The result is that although the IONA purchase has increased revenues in the Progress ‘integration infrastructure’ business unit, this is likely to be a one-off improvement and once again Progress is going to be stuck with an aging cash-cow and no clear rising star to take over responsibility for driving growth.

This might seem a recipe for Progress itself to be acquired. Up to now, this has been unattractive due to the share price, but in thecurrent climate the acquisition looks a lot more interesting. My view is that there are probably two strong candidate acquirers for Progress:

  • Companies looking for attractive maintenance businesses where profit can be maximized by cutting expenses and taking the money until the product line sunsets
  • Companies not currently in the integration space but wanting to get into this lucrative area and looking for a ready-made product set (perhaps to underpin a professional services business)

Who knows what will happen in the current turmoil? I may be way off the mark, but if I was a company fitting either of these two categories, and I had the money, I think now would be a good time to strike. After so many false dawns, I suspect the Progress management team might not resist too hard….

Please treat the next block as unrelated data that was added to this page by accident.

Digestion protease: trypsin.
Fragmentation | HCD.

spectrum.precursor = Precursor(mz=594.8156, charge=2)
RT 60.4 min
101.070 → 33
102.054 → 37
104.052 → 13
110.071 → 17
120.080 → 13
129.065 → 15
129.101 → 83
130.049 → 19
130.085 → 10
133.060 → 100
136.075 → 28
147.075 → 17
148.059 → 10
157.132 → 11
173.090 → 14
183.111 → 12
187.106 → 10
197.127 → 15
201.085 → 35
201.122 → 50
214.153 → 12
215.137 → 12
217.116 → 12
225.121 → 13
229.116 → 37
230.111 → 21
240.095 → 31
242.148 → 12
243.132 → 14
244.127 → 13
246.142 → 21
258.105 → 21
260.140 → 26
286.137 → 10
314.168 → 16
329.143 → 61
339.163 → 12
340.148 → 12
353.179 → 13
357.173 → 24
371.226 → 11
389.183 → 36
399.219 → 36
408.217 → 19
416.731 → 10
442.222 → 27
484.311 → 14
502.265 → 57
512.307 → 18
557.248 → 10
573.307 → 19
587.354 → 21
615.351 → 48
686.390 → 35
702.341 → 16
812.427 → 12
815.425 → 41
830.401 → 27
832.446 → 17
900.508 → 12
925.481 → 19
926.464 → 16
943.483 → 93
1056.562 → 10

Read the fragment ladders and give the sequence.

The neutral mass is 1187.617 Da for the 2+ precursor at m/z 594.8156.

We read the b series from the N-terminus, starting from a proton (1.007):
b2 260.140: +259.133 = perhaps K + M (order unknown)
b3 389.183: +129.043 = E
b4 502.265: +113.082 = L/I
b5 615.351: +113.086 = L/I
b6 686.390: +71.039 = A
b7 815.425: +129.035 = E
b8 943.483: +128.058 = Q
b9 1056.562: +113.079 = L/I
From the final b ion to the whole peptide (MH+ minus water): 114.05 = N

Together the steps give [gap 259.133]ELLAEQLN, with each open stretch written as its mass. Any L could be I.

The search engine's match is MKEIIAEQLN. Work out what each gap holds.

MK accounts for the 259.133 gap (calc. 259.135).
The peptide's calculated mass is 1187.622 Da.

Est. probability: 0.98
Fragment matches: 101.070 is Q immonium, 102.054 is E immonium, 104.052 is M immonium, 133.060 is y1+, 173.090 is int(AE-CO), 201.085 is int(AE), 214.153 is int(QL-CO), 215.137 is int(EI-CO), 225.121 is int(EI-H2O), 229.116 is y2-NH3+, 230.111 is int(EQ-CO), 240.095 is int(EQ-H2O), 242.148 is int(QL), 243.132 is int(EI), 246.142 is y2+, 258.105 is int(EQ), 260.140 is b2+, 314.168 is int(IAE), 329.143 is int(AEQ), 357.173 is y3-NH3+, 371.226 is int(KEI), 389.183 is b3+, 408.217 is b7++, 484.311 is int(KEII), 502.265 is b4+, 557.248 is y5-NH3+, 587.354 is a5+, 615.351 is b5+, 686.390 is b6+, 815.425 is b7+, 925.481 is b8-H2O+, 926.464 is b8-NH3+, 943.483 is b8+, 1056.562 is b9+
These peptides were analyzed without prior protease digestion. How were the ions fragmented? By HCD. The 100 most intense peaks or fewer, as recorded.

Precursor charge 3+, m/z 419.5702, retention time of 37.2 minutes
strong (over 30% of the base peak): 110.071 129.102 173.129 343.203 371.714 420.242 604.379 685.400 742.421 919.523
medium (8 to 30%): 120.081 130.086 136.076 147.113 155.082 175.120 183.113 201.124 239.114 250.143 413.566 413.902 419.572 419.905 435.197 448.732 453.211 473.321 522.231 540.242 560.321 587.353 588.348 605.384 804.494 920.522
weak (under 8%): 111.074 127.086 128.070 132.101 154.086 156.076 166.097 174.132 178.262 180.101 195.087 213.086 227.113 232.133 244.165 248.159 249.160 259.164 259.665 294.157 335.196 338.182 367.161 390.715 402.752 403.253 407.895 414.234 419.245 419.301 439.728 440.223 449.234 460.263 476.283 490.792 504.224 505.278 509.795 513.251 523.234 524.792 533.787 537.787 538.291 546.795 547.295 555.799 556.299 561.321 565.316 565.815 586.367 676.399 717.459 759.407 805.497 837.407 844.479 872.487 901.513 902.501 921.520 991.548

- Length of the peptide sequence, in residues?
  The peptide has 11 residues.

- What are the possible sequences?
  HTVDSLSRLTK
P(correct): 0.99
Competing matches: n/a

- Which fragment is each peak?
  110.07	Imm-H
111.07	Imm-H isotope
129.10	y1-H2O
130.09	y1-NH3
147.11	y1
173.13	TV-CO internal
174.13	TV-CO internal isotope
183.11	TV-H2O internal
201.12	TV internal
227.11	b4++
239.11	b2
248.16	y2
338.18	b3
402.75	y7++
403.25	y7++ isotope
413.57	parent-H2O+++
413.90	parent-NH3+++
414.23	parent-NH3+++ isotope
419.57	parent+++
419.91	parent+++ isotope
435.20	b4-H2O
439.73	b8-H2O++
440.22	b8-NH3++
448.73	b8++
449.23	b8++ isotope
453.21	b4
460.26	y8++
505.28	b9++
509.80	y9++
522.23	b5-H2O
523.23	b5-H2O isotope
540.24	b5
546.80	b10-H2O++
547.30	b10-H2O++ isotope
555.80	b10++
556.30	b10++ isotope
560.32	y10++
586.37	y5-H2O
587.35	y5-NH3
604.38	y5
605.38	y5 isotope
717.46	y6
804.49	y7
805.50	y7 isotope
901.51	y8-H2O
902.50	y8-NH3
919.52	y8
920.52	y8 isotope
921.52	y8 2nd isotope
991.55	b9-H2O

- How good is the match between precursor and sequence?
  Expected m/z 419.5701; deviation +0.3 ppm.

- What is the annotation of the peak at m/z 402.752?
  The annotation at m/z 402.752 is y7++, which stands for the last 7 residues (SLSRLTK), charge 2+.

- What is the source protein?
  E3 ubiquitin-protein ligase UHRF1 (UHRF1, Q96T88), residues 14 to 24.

Steve

    Don’t be afraid to ask for SOA help

    While the number of SOA success stories grow, there are a lot of companies that are finding SOA a struggle.

    As often happens when something gets heavily hyped, managers are almost embarrassed to admit that they are having trouble. But the truth is that for many, getting outside help may be the best way forward and end up giving great returns.

    There seem to be three common SOA ‘failure’ scenarios.

    • This SOA-based project is blowing its schedule/budget/SLAs
    • We are diligently implementing SOA, but we just aren’t getting the returns we expected
    • Everybody agreed SOA was a great idea, but now nothing is actually happening

    It is easy to feel that these scenarios must reflect badly on management or technical efforts, since other companies seem to have succeeded with no problems. But in fact, it is perfectly natural to find SOA difficult. In essence, SOA is REALLY different – it is a different way of working, the tools are different, programming is different, design is different…..and so on. However, an important corollary of the success of SOA in other companies is that there is a growing pool of knowledge around SOA procedures and best practices. Already, there are some professional services organizations that have embraced all this accumulated knowledge and developed service offerings specifically designed to unblock the SOA logjam – getting projects moving again, finding why the SOA strategy is not delivering, and clearing up any organizational or procedural blockages.

    Companies should not feel bad about asking for help. It really can be worth it, even if there is an initial investment hit. And fortunately, once IT and business professionals get the hang of SOA, they wont need the outside help, so the cost hit does not have to be an ongoing one. The key is to make sure companies choose the right partner. This is a subject that is discussed more in a recent Lustratus Report, “A little help goes a long way”, that can be downloaded for free from the Lustratus web store.

    Steve